Monday, March 10, 2014
BY PAUL KANE, ED O'KEEFE AND LORI MONTGOMERY The Washington Post
(Continued from page 1)
Speaker of the House John Boehner, R-Ohio, walks to the floor of the House as Congress continues to struggle over how to fund the government and prevent a possible shutdown, at the Capitol in Washington, Friday, Sept. 27, 2013.
AP Photo / J. Scott Applewhite
President Barack Obama leaves the podium after making a statement regarding the budget fight in Congress and foreign policy challenges on Friday at the White House in Washington.
The Associated Press
"I don't know how I can be more clear about this: Nobody gets to threaten the full faith and credit of the United States just to extract political concessions," Obama said Friday.
Meanwhile, House leaders delayed consideration of their initial proposal to raise the federal debt limit until at least next week.
After a few noncontroversial votes naming federal buildings, the House adjourned Friday morning amid deep uncertainty about its next steps. Boehner and Cantor called a noon Saturday caucus meeting in the Capitol basement to forge ahead.
For the moment, GOP leaders have given no indication they were willing to simply approve the Senate legislation. Such a move, some Republicans privately fear, could lead to a collapse of support among GOP lawmakers and result in the legislation passing largely on the strength of Democratic votes. That would leave Boehner, already the weakest speaker of the modern political era, even more politically wounded heading into the debt ceiling talks.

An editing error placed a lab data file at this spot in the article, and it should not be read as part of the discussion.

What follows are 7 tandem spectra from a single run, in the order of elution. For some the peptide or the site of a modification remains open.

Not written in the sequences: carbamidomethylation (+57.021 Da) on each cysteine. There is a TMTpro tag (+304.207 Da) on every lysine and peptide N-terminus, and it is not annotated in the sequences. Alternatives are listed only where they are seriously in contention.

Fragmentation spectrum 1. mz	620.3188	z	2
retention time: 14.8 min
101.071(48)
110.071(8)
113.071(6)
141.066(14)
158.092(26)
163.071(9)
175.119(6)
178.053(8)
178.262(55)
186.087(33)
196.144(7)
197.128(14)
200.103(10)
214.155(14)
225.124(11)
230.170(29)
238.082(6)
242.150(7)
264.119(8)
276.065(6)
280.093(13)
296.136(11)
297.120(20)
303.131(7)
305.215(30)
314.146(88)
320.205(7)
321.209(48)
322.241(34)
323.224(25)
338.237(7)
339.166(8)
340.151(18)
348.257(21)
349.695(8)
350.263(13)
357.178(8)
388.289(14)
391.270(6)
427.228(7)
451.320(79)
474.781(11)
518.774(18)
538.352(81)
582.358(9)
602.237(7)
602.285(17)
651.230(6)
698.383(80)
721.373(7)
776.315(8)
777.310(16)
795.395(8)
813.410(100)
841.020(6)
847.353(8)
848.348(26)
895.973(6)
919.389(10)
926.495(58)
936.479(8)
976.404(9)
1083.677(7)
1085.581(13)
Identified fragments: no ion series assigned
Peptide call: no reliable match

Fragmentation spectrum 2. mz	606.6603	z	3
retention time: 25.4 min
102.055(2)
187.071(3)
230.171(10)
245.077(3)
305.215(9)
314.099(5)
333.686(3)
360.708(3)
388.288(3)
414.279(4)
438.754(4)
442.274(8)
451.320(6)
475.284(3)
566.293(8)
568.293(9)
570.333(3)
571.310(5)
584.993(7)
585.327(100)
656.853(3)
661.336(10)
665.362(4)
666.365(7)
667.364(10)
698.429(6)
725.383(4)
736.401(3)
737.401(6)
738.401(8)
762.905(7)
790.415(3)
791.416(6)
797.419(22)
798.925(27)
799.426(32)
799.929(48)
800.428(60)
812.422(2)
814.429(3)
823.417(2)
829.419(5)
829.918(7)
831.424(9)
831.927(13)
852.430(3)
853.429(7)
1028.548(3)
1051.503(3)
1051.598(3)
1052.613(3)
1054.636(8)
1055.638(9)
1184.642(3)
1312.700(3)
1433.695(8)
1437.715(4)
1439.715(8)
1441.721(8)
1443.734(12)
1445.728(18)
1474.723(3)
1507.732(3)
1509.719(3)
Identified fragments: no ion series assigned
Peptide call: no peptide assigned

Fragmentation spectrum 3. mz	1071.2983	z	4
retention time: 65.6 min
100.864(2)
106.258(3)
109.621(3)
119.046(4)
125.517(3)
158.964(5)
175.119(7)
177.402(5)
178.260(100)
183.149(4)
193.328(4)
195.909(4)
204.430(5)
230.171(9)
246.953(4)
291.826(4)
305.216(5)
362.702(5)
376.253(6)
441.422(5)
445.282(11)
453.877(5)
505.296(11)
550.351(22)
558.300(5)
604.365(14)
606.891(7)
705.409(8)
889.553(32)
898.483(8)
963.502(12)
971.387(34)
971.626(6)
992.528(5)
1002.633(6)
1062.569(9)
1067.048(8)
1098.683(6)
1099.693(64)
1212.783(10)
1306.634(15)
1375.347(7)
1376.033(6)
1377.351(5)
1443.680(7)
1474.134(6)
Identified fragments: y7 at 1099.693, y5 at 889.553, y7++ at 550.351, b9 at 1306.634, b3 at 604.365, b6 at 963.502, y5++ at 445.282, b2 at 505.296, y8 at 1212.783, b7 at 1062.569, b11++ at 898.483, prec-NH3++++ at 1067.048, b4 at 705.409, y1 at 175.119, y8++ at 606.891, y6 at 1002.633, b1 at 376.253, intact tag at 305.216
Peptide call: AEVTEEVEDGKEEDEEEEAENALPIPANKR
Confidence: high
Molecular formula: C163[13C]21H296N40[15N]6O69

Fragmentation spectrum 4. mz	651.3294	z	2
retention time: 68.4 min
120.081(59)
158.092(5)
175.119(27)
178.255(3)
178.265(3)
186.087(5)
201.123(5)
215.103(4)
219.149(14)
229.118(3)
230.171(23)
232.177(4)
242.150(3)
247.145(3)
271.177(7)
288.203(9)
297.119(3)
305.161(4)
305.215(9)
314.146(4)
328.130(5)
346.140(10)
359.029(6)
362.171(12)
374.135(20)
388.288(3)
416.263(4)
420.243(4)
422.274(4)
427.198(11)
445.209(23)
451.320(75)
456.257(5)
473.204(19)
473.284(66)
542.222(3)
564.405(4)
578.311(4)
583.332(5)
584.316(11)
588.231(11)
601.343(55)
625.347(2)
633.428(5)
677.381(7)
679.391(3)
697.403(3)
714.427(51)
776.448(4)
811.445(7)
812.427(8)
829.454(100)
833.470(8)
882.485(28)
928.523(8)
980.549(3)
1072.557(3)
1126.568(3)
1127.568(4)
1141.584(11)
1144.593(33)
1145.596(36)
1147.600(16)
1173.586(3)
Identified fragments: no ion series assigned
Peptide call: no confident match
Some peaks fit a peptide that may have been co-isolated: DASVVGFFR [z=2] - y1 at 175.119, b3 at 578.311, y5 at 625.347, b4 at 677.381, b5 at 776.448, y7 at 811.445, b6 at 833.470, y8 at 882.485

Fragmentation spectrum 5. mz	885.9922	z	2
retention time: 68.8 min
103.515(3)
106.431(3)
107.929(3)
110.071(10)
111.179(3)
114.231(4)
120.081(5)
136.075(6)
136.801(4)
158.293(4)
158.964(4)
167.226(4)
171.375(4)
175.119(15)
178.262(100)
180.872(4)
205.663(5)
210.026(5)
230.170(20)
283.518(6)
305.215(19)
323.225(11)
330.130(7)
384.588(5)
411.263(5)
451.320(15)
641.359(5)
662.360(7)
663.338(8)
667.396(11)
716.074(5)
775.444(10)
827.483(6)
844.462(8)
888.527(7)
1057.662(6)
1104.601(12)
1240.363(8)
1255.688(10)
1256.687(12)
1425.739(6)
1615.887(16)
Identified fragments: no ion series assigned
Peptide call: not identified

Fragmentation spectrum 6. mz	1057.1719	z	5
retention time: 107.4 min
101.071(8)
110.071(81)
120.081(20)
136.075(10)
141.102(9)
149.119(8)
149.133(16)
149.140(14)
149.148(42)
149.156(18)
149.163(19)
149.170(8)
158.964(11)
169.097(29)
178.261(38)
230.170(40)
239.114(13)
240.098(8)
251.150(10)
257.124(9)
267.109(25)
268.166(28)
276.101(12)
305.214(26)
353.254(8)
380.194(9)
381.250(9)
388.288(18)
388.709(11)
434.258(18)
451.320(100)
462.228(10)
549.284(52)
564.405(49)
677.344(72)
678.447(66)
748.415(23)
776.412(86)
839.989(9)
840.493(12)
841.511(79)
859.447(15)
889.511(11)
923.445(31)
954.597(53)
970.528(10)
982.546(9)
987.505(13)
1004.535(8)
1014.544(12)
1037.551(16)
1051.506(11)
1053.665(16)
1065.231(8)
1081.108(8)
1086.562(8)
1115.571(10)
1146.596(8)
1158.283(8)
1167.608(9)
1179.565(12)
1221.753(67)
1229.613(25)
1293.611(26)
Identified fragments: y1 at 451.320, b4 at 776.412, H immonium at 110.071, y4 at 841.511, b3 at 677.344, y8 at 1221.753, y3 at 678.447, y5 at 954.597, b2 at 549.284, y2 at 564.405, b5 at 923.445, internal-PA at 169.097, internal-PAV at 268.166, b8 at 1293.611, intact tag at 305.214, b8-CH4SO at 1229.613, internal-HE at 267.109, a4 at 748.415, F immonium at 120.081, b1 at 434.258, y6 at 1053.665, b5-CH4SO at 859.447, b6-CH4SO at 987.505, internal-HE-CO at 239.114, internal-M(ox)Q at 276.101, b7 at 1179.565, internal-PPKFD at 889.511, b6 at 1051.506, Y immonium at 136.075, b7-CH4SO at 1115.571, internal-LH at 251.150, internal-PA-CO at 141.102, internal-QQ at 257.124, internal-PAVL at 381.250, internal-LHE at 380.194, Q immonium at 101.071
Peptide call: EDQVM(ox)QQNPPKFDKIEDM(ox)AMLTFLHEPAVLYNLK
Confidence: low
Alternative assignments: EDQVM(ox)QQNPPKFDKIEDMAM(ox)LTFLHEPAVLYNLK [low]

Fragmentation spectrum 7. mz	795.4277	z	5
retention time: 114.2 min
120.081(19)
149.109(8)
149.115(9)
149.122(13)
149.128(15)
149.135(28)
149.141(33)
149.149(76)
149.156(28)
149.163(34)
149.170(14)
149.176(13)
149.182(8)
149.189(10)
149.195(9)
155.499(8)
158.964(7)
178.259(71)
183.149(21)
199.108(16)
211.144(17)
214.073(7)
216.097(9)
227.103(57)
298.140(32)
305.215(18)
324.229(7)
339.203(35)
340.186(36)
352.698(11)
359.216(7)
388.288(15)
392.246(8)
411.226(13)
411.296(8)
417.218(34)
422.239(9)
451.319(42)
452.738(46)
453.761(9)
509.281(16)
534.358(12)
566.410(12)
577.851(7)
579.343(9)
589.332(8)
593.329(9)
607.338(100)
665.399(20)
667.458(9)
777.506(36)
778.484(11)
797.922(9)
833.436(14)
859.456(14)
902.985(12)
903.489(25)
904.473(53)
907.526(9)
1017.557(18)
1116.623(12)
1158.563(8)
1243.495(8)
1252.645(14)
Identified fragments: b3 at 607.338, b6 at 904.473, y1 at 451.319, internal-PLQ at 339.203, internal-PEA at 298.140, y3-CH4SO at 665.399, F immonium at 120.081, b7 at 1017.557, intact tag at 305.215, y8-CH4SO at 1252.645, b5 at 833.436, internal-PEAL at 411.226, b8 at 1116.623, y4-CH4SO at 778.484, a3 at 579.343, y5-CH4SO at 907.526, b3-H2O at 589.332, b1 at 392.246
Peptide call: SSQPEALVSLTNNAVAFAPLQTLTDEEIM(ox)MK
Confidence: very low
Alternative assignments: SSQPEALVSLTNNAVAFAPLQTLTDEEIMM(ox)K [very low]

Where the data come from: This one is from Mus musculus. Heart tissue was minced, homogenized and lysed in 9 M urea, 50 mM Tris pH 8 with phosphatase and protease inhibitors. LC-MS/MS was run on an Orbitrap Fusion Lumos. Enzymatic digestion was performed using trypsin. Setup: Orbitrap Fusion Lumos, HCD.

Several Republicans said Friday that they favor a "stick" approach -- an amendment so distasteful to Democrats that they might feel compelled to return to the negotiating table. Others favor a "carrot" approach, attaching an item Democrats would find hard to refuse -- including possibly delaying sequestration cuts for a year in exchange for delaying implementation of the Affordable Care Act for a year. They did not detail the specifics of either approach.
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House Minority Leader Nancy Pelosi of California gestures while speaking during a news conference on Capitol Hill in Washington on Friday as Congress continues to struggle over how to fund the government and prevent a possible shutdown.
The Associated Press